MARSHALL - While researching her latest book, Anya Achtenberg found her favorite type of tractor, a Case from the 1930s with a sunburst grill.
Achtenberg, who is from the Minneapolis area, will be doing a reading at 7 p.m. Monday in the Whipple Gallery at Southwest Minnesota State University.
Achtenberg teaches creative writing online, works with writers on an individual basis and teaches workshops around the country. She also does visiting writers series.
Her latest book, "Blue Earth," was released last year. In the novel, Carver Heinz loses his farm and family during the farm crisis in the 1980s. He ends up in Minneapolis and becomes obsessed with a young girl, Angie, who he rescued during a tornado. In the book's synopsis, the girl's friendship with a Dakota Indian boy "fuels Carver's rage and unleashes a series of events that reveal the haunting power of each character's past and of their shared histories, especially the 1862 Dakota Conflict and the public hanging of 38 Dakota."
For "Blue Earth," Achtenberg traveled to the spots that are featured in the book, including the Mankato area, where Carver had his farm and the site of the mass execution.
"I followed the famous march after the execution," Achtenberg said. She said she went through New Ulm all the way to Fort Snelling and participated in some of the commemorative march the Dakota do every year. "I did some hefty walking."
She did a lot of research at the Minnesota History Center as well as other history centers in a few counties. Achtenberg said she also talked to several people, going to farms and even studied tractors.
Achtenberg, who is originally from New York, said there's something about how grounded people are in Minnesota, they have homes, cabins that have been in the family for many years.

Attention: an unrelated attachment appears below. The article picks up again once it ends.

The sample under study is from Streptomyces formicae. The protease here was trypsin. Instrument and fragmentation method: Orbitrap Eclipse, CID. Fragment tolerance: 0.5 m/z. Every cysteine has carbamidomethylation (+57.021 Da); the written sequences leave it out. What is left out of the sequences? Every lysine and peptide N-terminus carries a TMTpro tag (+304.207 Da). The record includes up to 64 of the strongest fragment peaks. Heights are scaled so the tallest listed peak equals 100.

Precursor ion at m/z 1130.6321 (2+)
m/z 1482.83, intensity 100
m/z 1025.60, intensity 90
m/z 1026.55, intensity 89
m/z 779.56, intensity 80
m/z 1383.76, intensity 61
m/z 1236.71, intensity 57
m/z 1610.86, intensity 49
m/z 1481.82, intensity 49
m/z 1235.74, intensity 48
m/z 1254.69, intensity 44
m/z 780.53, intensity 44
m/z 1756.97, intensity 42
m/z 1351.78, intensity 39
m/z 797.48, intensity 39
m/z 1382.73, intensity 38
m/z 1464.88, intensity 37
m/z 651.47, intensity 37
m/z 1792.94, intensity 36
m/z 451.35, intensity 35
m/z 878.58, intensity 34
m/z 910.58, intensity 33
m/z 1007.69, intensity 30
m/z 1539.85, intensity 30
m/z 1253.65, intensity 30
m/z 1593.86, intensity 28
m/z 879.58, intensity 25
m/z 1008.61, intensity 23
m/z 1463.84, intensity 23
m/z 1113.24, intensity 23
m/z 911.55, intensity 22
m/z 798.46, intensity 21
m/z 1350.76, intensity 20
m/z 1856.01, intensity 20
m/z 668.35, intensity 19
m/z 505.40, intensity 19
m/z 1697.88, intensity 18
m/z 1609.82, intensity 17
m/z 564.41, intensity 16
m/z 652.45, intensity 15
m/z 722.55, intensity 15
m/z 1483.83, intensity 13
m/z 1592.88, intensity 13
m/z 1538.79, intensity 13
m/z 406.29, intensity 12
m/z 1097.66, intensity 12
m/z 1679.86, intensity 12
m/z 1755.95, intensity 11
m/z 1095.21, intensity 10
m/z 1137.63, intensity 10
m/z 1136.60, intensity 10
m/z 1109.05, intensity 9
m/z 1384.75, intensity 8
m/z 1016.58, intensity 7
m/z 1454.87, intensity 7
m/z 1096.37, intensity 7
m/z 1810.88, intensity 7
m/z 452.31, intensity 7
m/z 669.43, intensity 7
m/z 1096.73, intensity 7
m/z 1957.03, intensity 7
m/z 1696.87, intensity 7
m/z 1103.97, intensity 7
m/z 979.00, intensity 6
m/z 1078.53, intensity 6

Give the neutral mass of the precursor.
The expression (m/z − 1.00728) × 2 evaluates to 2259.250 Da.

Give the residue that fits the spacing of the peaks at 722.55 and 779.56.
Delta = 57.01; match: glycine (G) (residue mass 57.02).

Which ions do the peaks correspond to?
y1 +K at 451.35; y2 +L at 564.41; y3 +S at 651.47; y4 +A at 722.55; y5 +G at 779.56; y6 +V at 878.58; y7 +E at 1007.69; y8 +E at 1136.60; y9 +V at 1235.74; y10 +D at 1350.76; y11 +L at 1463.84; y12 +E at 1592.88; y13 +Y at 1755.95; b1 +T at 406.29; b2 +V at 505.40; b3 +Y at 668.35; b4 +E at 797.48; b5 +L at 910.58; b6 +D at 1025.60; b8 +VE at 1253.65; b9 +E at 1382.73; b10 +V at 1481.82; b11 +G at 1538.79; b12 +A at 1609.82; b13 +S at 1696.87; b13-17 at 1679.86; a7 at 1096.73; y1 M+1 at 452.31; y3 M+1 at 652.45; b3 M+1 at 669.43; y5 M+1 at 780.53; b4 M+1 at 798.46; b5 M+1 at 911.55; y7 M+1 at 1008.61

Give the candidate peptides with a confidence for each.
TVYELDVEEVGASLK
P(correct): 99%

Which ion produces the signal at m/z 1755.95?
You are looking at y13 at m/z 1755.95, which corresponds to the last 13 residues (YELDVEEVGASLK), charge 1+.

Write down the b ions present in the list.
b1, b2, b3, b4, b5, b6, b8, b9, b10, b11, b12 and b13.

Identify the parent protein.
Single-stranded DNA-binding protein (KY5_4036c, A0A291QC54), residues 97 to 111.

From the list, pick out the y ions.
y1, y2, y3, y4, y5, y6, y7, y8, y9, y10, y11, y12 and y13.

"I got kind of fascinated," she said. "Part of what I wanted to understand is the 'amnesia' of what we see everywhere, how these things came to be now."
And as she was writing "Blue Earth," Achtenberg said she began to notice something.
"It just felt like that I sort of started to see these characters unfold," Achtenberg said.
Achtenberg said she also read about the difficulties that can happen with farming.
"It kept developing out of loss, loss of land, loss of family," Achtenberg said.
Carver is not always a nice guy, Achtenberg said, and she wanted to understand about evil.
"My family has been directly affected by it," she said.
Achtenberg said she got some interesting responses to "Blue Earth." One was because there's a strong male character in it, women asked her why she was writing such a character.
"I wanted to understand him," she said. She said that Carver's father treated him badly, and there was a moment where he doesn't bow to it.
She had shared her novel with a writing/arts group and said that it struck a chord with the men.
"I hit something that was so strong for all these guys," Achtenberg said.
She's also asked "how do you know land like this?" as she captured the landscape, sounds and smells of rural Minnesota.
"One person (an editor) said 'I don't know, this Carver guy is too heinous,'" Achtenberg said. "It just struck me as silly. We are all grownups now. We are reading horrific stuff people are doing."
Achtenberg said she's happy to see the effect "Blue Earth" has on readers.
"I was just glad, in a sense, to be picked to write this kind of book, it continues discussion," she said.
A fellow author, Martha Collins, describes "Blue Earth" as a "thoroughly absorbing narrative, rich in both lyrical grace and historical depth."
Achtenberg is also the author of two books of poetry, "The Stone of Language," and "I Know What the Small Girl Knew," as well as an autobiographical novella "The Stories of Devil Girl." She's working on another novel, "History Artist," for which she received a Minnesota State Arts Board Grant. She said the central character in "History Artist" was born at the moment the bombing of Cambodia by U.S. forces began.